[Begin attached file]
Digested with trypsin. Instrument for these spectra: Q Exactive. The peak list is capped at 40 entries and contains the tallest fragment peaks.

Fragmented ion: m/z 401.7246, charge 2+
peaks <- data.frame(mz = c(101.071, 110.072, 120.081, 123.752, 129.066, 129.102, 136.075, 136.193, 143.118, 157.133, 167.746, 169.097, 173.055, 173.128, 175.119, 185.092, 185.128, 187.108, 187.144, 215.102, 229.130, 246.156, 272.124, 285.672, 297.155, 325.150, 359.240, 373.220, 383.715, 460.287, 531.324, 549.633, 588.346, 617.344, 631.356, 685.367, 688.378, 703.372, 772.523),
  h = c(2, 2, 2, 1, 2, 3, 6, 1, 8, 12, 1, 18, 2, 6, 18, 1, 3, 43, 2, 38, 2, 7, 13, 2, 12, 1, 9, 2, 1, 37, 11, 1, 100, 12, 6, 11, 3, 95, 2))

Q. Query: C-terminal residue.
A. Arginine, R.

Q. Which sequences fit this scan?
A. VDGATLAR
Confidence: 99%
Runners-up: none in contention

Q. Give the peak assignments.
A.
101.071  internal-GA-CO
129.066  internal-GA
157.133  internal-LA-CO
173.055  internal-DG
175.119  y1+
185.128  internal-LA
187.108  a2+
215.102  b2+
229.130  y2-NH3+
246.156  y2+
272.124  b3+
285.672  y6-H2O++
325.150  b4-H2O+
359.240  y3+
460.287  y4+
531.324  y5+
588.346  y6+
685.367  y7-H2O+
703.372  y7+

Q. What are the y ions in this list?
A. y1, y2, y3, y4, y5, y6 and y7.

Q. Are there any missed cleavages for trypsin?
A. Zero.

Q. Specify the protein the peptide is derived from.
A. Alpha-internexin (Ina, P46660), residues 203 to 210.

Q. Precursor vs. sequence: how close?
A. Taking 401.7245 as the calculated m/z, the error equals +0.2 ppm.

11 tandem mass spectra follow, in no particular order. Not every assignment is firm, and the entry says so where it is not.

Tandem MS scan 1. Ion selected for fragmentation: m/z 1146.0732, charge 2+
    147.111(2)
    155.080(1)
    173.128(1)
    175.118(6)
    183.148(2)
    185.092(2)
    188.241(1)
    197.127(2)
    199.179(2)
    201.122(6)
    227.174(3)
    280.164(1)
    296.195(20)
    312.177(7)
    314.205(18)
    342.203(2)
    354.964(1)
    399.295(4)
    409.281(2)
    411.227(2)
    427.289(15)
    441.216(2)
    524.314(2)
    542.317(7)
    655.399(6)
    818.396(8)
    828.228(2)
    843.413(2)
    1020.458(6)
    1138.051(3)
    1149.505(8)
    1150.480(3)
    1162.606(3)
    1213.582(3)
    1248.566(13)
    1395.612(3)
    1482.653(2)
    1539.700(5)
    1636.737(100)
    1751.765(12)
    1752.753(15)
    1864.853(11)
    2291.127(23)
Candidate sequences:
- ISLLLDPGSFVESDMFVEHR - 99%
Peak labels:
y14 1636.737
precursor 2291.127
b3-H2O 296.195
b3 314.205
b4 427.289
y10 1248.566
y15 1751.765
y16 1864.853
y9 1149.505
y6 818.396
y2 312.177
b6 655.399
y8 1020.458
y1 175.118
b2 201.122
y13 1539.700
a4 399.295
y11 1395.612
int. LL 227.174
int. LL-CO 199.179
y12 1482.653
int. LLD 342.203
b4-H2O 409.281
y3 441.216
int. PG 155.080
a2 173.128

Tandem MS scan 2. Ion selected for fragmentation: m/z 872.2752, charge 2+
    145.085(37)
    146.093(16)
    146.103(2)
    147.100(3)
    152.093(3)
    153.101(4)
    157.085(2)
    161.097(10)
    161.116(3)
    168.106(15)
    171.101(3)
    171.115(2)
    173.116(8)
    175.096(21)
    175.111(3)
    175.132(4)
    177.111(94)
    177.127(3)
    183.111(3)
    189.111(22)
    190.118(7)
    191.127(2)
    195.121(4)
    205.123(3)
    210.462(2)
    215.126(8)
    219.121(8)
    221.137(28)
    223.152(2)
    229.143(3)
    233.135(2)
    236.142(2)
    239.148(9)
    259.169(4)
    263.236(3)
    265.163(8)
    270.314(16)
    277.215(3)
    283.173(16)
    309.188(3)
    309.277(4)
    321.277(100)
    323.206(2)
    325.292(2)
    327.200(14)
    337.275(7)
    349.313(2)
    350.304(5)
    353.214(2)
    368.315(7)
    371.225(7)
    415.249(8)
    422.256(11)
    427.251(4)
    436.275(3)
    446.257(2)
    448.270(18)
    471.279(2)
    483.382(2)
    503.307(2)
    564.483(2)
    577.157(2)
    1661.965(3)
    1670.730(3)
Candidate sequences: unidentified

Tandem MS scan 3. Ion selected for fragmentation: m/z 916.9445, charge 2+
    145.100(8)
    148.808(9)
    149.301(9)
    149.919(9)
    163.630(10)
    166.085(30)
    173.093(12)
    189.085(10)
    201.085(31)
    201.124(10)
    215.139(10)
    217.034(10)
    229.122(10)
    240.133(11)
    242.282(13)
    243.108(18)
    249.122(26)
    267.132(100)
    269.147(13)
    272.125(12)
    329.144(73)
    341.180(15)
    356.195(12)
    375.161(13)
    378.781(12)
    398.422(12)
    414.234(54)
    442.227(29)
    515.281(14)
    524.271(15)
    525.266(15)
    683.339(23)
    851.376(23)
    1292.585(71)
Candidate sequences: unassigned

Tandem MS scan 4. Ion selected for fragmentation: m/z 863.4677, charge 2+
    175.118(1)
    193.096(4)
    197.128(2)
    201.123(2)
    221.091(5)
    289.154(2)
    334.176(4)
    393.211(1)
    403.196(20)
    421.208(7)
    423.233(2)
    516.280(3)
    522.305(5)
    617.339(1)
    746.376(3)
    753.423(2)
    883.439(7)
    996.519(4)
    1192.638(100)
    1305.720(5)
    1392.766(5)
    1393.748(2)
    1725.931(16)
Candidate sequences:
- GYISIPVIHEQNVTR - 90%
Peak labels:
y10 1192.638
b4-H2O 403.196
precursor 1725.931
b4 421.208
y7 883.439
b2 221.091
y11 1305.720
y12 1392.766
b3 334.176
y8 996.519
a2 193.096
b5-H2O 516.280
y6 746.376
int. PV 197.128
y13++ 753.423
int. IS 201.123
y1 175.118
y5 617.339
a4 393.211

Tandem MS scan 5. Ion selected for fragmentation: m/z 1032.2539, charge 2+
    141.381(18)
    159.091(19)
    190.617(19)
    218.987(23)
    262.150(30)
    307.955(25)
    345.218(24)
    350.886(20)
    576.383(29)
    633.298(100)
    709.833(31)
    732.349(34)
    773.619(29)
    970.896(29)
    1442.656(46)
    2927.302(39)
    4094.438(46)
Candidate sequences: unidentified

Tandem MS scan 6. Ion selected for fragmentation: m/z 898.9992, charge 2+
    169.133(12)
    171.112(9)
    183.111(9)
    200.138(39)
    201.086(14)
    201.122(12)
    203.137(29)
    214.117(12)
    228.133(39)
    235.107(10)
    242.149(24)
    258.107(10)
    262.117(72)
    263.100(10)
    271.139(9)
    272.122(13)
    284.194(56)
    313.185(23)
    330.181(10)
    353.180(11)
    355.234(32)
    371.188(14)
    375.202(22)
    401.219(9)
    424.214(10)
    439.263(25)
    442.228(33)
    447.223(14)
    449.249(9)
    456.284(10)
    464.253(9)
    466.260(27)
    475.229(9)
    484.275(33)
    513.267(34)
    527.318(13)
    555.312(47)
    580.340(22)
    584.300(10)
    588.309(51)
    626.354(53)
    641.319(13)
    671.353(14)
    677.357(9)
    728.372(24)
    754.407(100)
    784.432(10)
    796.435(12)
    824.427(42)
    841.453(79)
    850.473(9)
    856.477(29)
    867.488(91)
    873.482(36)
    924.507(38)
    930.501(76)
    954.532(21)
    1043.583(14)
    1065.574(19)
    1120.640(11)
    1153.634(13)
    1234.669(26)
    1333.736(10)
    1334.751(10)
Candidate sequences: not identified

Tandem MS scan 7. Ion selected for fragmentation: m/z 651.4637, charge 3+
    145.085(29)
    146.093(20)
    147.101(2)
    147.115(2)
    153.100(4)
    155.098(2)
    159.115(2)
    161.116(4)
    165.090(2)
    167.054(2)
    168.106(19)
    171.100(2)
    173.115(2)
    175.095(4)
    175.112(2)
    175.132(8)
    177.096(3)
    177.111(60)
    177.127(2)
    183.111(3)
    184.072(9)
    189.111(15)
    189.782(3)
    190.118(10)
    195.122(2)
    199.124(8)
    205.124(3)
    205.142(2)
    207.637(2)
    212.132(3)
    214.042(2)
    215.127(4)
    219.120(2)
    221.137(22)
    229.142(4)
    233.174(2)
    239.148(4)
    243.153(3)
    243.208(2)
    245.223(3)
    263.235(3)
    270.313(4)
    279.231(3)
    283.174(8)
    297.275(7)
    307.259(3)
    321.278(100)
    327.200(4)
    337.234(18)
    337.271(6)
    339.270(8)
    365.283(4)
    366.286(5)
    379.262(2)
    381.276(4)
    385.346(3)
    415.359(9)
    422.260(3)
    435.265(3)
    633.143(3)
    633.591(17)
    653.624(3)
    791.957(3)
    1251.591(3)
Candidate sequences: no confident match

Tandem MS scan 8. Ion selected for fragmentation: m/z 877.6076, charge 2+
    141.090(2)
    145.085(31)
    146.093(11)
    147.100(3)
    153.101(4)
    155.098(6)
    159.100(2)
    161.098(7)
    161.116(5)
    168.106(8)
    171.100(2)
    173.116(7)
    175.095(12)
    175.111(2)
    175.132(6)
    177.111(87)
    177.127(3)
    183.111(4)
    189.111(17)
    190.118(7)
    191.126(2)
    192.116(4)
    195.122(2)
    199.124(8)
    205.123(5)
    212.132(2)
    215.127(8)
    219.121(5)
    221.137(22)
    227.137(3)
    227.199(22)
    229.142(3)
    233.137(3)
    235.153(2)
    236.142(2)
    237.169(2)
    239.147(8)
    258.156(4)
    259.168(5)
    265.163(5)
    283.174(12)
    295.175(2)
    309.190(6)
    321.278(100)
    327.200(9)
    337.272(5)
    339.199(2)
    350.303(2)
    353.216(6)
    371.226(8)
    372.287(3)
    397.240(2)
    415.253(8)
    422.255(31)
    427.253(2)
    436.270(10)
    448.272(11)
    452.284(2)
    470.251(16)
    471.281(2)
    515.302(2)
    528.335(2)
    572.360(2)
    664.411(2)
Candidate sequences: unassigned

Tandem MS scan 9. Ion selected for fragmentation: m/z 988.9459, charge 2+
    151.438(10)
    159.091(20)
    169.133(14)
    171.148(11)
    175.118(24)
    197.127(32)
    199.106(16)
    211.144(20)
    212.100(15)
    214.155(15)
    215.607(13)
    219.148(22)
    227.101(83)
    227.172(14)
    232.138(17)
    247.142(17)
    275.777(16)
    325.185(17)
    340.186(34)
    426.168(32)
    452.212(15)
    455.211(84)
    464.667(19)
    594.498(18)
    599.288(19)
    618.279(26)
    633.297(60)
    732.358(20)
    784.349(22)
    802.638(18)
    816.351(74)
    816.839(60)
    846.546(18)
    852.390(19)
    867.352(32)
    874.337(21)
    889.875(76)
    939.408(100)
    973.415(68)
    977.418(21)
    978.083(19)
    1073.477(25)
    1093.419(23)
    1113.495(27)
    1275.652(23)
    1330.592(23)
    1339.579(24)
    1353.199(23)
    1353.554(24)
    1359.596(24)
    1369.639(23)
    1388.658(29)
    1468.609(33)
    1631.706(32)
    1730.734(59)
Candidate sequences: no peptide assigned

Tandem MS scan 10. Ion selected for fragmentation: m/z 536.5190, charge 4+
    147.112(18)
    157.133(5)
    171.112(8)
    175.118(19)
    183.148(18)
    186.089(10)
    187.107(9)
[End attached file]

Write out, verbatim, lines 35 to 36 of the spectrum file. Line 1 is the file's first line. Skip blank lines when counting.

A. Zero.

Q. Specify the protein the peptide is derived from.